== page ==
|NIS2 has specific rules determining which Member State laws and competent authority has jurisdiction over an entity’s functions. Regard must be had to where the main establishment is. Depending on the facts it may also be necessary to take account of where certain decisions are predominantly taken, where cybersecurity operations are carried out, and which establishment has the highest number of employees in the EU.
|Supply Chain Risk Management:||NIS2 includes detailed, strengthened security requirements for essential and important entities. Essential and important entities must put measures in place around (amongst others): risk analysis, system security policies, and supply security.||Entities must take account of new obligations by:
|Governance Requirements:||NIS2 includes governance obligations for management bodies of essential and important entities and specific training obligations for their members. Management bodies of such entities can be held liable for non-compliance.||Entities must:
|Incident Response Reporting:||NIS2 introduces detailed two-stage reporting requirements with respect to incidents having a significant impact on the provision of services and cyber threats. Notably, what is considered ‘significant impact’ has changed and the timelines and processes for making notifications to competent authorities have changed (the max 72-hour notification window has been reduced to 24 hours; however, an initial notification is only required within this timeframe).||Entities should:
|Key Change||Impact of NIS2||Recommended Action|
|CER Directive||Member States will be required to identify the critical entities that provide essential services, including in the health sector.||If an entity is identified as a critical entities it must:
What actions should medical device manufacturers and healthcare providers take now?
Incidents, such as cyber-attacks and data breaches, can have a significant impact on pharmaceutical companies and healthcare providers. There is potential exposure of patient personal data, technical security data and business data due to cyber-attacks. This can lead to disruption of business and interrupted revenue generation, insurance claims, contract performance risk, as well as risk of damage to reputation for those in or working with the medical device and healthcare sectors. With this in mind, those impacted must introduce robust reporting mechanisms to ensure they comply with the timeframes set out in NIS2. In addition, strengthened security requirements must be put in place to cover system security as well as a cybersecurity risk and incident management process.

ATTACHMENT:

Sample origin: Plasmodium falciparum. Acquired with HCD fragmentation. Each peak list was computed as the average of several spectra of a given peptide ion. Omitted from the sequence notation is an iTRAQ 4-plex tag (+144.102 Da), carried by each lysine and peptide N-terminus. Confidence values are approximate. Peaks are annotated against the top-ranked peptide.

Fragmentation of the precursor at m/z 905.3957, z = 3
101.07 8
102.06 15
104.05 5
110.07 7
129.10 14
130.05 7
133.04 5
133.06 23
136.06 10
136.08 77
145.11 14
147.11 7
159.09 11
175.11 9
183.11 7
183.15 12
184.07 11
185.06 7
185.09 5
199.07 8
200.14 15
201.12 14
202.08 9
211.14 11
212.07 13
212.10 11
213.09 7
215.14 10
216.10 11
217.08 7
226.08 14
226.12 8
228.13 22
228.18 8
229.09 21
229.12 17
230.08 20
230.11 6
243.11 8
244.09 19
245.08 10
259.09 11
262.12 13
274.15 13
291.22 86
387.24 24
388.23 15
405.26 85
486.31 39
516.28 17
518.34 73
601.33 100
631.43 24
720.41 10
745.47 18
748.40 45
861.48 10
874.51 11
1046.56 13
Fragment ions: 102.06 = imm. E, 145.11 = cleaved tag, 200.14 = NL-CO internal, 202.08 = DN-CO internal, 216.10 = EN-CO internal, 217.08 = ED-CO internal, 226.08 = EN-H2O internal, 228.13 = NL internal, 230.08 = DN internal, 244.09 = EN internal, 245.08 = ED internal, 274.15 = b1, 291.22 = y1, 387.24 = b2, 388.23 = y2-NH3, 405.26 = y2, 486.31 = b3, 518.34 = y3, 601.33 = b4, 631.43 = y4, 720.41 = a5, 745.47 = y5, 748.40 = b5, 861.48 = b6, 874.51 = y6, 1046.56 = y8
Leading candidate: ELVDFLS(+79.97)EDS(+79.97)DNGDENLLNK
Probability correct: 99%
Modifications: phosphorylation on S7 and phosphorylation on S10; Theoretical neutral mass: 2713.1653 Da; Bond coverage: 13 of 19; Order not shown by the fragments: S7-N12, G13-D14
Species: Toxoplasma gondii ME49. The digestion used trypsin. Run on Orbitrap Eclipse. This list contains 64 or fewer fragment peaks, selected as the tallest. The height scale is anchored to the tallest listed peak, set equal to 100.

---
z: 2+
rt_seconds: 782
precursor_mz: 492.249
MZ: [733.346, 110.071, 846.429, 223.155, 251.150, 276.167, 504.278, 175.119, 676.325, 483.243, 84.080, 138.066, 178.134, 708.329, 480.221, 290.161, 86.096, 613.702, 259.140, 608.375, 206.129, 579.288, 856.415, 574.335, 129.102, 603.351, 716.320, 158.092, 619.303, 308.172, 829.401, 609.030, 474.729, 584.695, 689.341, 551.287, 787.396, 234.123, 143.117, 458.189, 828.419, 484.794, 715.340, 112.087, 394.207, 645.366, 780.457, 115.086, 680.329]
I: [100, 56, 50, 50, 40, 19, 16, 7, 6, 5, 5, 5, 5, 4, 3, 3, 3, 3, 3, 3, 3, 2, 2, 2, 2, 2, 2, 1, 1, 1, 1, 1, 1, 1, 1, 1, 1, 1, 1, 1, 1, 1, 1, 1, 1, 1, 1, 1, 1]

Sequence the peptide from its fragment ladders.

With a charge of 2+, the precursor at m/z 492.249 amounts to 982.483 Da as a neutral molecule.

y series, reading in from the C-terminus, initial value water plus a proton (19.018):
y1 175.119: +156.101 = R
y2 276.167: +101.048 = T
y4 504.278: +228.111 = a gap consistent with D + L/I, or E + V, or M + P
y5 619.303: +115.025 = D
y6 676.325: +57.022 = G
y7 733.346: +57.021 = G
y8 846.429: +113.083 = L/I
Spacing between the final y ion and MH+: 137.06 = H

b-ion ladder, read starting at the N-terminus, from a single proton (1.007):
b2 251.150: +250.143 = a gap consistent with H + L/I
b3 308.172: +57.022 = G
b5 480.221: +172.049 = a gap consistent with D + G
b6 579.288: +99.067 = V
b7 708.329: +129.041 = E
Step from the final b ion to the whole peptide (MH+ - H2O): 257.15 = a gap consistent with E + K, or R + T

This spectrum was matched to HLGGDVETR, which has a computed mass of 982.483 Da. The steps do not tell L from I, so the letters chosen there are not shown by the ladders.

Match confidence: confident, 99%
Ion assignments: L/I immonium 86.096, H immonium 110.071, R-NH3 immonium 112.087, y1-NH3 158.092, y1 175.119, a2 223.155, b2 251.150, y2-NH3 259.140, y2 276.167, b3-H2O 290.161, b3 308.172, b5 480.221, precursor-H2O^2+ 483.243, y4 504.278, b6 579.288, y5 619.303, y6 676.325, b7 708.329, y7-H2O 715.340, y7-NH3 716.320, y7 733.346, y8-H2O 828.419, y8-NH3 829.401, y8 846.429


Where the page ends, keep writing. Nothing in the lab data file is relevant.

In terms of the CER Directive, certain entities should continually track developments at the Member States level, in order assess the likelihood of the CER Directive applying to them and react and plan accordingly.
What timelines should medical device manufacturers and healthcare providers be aware of?
The new rules will only take effect when the EU directives are transposed into law across the EU Member States. For both the NIS2 and the CER Directive, Member States have until 17 October 2024, to publish these national laws, and the new laws must take effect from 18 October 2024.
In relation to the CER Directive, Member States from 2024 must adopt a strategy for reinforcing the resilience of critical entities. The strategy must address specified elements and they must communicate the strategies to the EU Commission. Member States must also establish a list of critical entities and are also required to notify the entities about their status and the obligations they will be required to adhere to as a result. The competent authorities in each Member State will establish a list of essential services. Regular assessments must be carried out of all relevant risks that may affect the provision of those essential services with a view to identifying critical entities.
Warning! Organisations are strongly recommended to start preparing for compliance with NIS2 and the CER Directive now, rather than waiting for the 2024 and 2025 deadlines. It will take time to plan for, implement, and to achieve compliance.
Who to contact?
If you have any questions or would like advice or assistance on any of the topics raised in this article, please do not hesitate to reach out to the authors, or your usual Bird & Bird contact.